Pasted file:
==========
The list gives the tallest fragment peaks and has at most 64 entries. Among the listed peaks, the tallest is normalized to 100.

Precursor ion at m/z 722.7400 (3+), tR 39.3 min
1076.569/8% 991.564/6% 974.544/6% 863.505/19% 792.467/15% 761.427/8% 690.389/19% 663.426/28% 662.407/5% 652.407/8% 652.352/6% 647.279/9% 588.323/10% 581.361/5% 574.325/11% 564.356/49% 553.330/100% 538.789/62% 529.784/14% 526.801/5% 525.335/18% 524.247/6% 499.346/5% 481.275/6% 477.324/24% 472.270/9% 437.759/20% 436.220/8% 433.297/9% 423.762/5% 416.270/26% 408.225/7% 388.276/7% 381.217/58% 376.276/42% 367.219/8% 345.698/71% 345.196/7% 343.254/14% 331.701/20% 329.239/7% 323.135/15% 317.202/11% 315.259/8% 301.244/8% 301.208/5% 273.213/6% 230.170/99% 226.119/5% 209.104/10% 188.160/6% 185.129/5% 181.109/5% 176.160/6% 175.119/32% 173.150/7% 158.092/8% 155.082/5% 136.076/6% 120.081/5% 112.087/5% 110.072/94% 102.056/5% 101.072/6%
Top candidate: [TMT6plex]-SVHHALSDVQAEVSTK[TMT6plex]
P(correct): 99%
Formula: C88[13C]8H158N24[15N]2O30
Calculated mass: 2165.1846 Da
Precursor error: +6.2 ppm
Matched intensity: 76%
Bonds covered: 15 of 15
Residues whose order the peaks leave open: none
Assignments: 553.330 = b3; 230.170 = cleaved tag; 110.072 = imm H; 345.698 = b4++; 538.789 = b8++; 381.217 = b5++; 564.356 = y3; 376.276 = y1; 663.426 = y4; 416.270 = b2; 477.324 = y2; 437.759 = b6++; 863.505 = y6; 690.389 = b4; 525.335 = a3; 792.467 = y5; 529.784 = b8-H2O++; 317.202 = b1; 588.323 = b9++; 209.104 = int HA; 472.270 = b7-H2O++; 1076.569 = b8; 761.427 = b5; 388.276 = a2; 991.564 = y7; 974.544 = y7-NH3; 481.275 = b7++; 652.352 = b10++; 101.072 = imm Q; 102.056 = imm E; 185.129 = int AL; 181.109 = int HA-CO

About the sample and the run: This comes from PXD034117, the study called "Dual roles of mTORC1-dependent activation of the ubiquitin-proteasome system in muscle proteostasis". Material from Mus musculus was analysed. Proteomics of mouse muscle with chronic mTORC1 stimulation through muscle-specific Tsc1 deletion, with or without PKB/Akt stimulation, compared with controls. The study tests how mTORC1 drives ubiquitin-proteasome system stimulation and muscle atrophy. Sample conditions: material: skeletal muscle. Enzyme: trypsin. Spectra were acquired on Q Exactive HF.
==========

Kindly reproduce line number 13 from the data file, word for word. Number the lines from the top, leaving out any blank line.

About the sample and the run: This comes from PXD034117, the study called "Dual roles of mTORC1-dependent activation of the ubiquitin-proteasome system in muscle proteostasis". Material from Mus musculus was analysed. Proteomics of mouse muscle with chronic mTORC1 stimulation through muscle-specific Tsc1 deletion, with or without PKB/Akt stimulation, compared with controls. The study tests how mTORC1 drives ubiquitin-proteasome system stimulation and muscle atrophy. Sample conditions: material: skeletal muscle. Enzyme: trypsin. Spectra were acquired on Q Exactive HF.